It is a misnomer to say that Richard Stanley has been absent for over two decades as is frequently being bandied around in the publicity for Color Out of Space. Although he has announced several dramatic projects, the only feature-length work that Stanley has directed since then has been The Secret Glory (2001), a documentary about the Nazi’s obsession with the Holy Grail, and the voodoo documentary The White Darkness (2002). He did make a return to genre material with the Mother of Toads episode of the horror anthology The Theatre Bizarre (2011), as well as co-wrote the ghost story The Abandoned (2006) and the horror film Replace (2017) but has made no full-length works of fiction.
In reading up on the making of Color Out of Space, the main problem is not Stanley’s unwillingness but inability to attract financing. He has written literally dozens of unfilmed projects. Stanley touted Color Out of Space for several years and finally received financing from Elijah Wood’s Spectrevision company, where the film would seem a personal project pushed by Wood’s production partner Josh C. Waller (who also plays the role of the sheriff). (See below for Spectrevision’s other films).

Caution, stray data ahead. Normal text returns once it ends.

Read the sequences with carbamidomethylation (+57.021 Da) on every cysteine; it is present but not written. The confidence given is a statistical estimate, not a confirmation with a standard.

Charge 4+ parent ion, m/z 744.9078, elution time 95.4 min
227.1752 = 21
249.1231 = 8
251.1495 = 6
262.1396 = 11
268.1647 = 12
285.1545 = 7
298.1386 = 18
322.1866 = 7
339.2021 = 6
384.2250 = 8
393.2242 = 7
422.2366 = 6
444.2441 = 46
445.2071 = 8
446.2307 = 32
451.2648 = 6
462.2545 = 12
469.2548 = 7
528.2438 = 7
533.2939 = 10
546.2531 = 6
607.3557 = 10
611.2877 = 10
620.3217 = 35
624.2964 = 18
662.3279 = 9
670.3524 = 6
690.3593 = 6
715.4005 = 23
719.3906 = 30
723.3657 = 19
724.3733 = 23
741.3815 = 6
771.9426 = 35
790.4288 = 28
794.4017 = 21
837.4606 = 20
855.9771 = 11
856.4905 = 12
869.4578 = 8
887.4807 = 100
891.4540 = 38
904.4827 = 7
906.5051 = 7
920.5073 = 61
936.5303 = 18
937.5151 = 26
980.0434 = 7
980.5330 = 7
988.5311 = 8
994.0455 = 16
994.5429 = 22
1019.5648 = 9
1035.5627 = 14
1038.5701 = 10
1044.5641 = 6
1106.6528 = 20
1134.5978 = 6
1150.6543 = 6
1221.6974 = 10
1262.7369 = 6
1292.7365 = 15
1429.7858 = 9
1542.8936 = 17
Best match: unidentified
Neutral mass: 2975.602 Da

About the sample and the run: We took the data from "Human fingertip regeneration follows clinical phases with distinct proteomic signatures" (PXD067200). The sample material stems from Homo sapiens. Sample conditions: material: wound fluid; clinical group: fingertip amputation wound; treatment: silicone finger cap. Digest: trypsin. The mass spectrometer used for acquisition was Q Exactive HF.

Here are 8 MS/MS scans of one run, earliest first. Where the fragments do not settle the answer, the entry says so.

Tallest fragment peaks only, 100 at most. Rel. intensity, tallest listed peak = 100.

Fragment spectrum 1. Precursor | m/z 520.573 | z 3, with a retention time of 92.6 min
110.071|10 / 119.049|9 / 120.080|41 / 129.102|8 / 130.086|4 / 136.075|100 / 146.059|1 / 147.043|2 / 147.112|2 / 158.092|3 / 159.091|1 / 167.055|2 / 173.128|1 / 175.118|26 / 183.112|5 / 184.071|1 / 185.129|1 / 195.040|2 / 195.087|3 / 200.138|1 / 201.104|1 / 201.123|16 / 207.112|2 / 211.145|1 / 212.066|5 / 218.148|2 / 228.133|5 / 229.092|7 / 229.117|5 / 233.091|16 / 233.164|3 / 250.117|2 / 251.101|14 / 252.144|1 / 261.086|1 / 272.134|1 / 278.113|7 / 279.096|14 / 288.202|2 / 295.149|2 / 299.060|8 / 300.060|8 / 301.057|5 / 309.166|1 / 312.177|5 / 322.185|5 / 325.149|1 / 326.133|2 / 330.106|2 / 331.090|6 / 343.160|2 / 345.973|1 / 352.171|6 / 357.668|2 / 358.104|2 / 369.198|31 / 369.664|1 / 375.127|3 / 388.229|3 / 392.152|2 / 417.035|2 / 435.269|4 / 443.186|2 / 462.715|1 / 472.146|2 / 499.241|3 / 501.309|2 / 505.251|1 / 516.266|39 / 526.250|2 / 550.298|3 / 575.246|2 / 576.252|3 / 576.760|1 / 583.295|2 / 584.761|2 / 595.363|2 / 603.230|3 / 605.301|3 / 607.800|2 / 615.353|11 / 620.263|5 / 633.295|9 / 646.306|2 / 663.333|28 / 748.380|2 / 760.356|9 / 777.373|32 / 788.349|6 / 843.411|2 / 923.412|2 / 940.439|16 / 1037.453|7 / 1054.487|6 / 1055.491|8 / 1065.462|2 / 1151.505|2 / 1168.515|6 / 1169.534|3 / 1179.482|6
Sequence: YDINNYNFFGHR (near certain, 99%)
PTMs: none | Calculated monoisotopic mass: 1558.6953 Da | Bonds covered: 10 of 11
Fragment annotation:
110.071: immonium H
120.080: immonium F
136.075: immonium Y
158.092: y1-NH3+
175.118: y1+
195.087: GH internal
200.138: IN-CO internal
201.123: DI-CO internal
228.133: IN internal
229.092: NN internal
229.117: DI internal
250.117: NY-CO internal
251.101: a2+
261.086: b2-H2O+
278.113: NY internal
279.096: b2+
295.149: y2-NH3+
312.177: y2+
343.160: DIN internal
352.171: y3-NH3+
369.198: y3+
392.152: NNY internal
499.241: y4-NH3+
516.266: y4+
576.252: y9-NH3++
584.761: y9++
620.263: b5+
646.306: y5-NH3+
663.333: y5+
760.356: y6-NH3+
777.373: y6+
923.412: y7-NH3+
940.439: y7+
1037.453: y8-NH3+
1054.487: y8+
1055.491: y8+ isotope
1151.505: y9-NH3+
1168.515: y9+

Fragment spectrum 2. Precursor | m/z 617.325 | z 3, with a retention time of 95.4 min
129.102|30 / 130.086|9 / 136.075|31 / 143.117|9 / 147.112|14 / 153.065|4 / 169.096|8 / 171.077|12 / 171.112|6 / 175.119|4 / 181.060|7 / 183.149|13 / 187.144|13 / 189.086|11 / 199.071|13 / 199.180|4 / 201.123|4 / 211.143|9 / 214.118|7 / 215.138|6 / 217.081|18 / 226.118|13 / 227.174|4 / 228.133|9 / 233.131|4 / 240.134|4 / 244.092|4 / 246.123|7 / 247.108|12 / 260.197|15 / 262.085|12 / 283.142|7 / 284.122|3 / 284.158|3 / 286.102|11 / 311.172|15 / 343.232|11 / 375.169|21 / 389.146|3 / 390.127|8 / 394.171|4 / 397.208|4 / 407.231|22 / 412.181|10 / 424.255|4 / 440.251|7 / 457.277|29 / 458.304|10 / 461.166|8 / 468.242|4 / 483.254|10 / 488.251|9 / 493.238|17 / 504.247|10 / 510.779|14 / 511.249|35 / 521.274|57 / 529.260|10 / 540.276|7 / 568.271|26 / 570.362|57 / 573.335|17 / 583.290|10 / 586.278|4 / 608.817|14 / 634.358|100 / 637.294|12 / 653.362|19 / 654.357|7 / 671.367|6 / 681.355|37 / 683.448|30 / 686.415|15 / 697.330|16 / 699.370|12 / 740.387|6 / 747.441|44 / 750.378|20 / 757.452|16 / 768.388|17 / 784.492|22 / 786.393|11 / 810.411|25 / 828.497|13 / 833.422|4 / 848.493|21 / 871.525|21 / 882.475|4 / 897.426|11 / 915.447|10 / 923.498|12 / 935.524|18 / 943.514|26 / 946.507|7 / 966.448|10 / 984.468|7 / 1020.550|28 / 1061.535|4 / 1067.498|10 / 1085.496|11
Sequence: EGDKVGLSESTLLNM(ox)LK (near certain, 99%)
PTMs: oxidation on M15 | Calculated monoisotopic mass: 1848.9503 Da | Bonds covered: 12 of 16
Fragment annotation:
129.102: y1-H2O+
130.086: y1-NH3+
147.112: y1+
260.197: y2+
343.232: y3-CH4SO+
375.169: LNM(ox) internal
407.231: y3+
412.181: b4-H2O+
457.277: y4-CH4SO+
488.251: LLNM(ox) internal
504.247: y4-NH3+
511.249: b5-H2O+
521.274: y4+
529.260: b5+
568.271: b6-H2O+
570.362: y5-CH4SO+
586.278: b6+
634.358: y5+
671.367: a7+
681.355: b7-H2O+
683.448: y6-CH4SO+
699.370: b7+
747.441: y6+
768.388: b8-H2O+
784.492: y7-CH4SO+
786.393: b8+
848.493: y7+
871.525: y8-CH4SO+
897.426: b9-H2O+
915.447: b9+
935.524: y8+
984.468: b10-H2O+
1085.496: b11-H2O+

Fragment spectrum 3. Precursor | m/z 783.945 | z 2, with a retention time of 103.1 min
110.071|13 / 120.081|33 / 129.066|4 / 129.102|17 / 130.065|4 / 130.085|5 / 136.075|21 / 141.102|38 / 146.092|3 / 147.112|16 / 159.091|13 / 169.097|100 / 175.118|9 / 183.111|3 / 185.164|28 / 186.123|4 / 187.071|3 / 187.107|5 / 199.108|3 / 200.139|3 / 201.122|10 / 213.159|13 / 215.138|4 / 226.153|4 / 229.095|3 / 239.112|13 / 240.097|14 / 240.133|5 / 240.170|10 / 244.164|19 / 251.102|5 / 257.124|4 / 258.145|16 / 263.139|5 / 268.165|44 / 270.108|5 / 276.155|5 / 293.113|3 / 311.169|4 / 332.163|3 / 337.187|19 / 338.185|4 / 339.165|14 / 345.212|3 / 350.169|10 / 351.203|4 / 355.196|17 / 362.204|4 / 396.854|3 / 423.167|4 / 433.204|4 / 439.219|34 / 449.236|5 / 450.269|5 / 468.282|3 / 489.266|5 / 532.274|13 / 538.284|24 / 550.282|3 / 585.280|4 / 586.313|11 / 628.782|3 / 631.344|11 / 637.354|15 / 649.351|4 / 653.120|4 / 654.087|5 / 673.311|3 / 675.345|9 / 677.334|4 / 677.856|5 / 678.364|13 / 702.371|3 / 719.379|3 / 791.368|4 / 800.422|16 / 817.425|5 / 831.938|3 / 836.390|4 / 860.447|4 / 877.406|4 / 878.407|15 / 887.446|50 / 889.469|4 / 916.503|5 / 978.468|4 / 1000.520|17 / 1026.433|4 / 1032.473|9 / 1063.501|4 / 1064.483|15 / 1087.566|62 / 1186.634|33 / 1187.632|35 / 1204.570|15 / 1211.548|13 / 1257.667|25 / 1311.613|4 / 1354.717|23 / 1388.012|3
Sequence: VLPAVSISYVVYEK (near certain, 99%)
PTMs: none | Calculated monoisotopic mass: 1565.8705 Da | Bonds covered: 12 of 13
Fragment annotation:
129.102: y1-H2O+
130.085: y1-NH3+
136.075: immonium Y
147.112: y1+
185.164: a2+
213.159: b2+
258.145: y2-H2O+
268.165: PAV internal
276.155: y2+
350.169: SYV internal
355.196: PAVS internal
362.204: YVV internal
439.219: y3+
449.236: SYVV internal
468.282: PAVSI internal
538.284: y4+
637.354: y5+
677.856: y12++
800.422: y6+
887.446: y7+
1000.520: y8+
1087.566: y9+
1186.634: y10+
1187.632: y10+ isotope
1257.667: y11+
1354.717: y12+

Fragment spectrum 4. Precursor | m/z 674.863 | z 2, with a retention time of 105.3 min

H.P. Lovecraft (1890-1937) was a writer who casts a giant shadow over horror fiction. Lovecraft led a strange and closeted life. He only once ever moved out of Providence, Rhode Island where he was born. He published in pulp magazines of the day but rarely made any money from his writing and was never recognised outside of certain pulp magazines circles during the period he wrote. He lived on an inheritance for many years before being reduced to poverty and was unable to hold a job. He was a reactionary who hated the 20th Century and industrialisations and a noted Anglophile with some decidedly dubious racial views. And yet he produced a body of work – some 60 short stories and novellas and four novels, plus assorted poetry and a vast volume of correspondence with other authors who in turn borrowed from his mythos and ideas. Most of Lovecraft’s wider recognition comes as a result of his friend August Derleth who launched Arkham House and republished all of Lovecraft’s work.